A new chapter

 

It is slowly starting to hit me that my undergraduate career is coming to an end. No more cramming for midterms and late night study sessions, no more seeing my friends on a daily basis, no more sleeping in and being able to make my own schedule, and worst of all NO MORE SUMMERS :( Of course if I decide to go to get my Masters in HCI then I guess this will not be the end of all those things but still... it is the end of a very significant and an amazing part of my life. I am so grateful to have something lined up for when I graduate. A majority of my friends also have plans for after they graduate, however, a lot of them are staying in San Diego or moving elsewhere to start their post-grad lives. I have been so focused on securing a job for when I graduate college that I did not take the time to take advantage of San Diego this past quarter. As a San Diego native I feel like I took I took the city for granted: the perfect weather, the laid-back culture, and the multitude of events that took place every weekend. You really don't realize what you have until it's gone. That is why I want to utilize my last month here to absorb as much San Diego as I can. Besides anxiously awaiting my departure from San Diego, I reflect upon my time here and what I have accomplished during my undergraduate career. I think I am truly lucky to have find something that I love and able to pursue a career in something that I truly enjoy. To this point, I have done all my design positions with no pay. It does not feel like work to me. I enjoy solving problems through design. I think the field of UX is so amazing in the way that I can help others by making apps more intuitive and efficient whilst creating a piece of art that can be enjoyed by others. I do not know what I would have been doing with my post-grad life if I didn't take on the Human Computer Interaction degree but I hope that my story and my experiences helps at least one other aspiring designer.

I have learned so much in this past year about the UX design field and about myself. UX design has become a part of me. I am proud to be an aspiring User Experience Designer and I am excited for my future endeavors. This past year has greatly prepared me for the next step in my life journey and for my first step into the real world as a post graduate. One chapter of my life is coming to an end but another amazing chapter of my life is just beginning. 

if first you don't succeed, try 98423 more times

This is true for so many things--especially in design. But I am using this line to the post-grad struggle of applying to jobs and interviewing with multiple companies. It has been a very long, drawn out journey for my job search and I find it difficult to keep my head up at times. There was a point I was talking to a few companies interested in taking me as a summer intern. I made it past the first interview for all the companies and completed a design challenge with a few of them as well. I was beyond ecstatic that so many people were interested in me as potentially becoming their UX Design Intern. At one point I had a high-profile company verbally offer me a UX Design Internship... but in San Diego. I decided not to take it. I was excited to receive the offer but then part of me was disappointed that the job was in San Diego and not in San Francisco as I hoped. My friends think I am crazy to turn down such an offer--people would kill for to work for that company. Even though it was my dream job at one of my top choices, I could not go through it. I have my heart set on San Francisco.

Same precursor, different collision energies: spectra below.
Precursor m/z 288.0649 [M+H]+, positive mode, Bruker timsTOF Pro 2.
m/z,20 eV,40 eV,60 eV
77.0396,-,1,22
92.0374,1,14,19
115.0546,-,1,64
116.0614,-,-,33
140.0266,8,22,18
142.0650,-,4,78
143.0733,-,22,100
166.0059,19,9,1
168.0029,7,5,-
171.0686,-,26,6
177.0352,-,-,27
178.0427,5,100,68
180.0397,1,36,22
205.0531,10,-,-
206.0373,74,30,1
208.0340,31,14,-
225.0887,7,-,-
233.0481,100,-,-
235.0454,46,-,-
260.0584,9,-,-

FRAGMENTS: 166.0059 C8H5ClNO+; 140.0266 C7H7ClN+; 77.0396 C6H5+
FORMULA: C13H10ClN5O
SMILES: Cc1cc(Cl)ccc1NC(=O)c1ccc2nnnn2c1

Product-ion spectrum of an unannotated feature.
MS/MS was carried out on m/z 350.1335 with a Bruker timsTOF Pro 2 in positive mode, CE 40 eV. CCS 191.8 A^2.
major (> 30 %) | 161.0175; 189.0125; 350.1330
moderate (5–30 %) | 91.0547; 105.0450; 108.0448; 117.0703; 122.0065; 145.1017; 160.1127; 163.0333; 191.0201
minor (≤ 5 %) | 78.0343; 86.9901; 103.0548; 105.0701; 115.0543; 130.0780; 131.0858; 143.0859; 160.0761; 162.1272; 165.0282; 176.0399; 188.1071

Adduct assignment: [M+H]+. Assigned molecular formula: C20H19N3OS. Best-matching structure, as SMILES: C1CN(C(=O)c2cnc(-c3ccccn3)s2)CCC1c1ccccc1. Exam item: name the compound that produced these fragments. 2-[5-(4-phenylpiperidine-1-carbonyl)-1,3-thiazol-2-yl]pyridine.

Soon after that, I heard back from the other companies I was talking to and unfortunately, I did not receive any offers from them. At that point I was devastated and wish I had originally accepted the opportunity to work for the high-profile company in San Diego because I thought that the I would not have anymore responses from companies. I am not going to lie, I shed a tear or two because I thought my months of stress and hard work was going to conclude in me being a jobless graduate. 

Two weeks later I had a few more companies reach out to me whom I had applied to in the prior months. All hope was not lost!!! I slowly re-gained my confidence as a designer and started to see the beginnings of my future career again. A few weeks into interviewing with places, I had received an internship offer at a start-up company in the SoMa area of San Francisco. I AM GOING TO SAN FRANCISCO!!! I cannot believe that I am going to start my dream career in my dream city. All of this will be happening in a few short months... It seems so surreal to me but everything I have done for the past year has led me to this moment here. Though I declined one of my top choices and have gotten a few rejections throughout my job search, I truly believe that everything happens for a reason. Maybe it was a great thing that I did not accept that job offer in San Diego or else I would not have had the opportunity to intern in San Francisco. It is okay not to get my top choice now because I am still pretty new to the design field and I have a lot to learn and need more opportunities to grow. Everything happens for a reason, despite the outcome being good or bad. Every opportunity is a chance to grow. And I cannot wait for my opportunity to grow as a UX Designer in San Francisco :)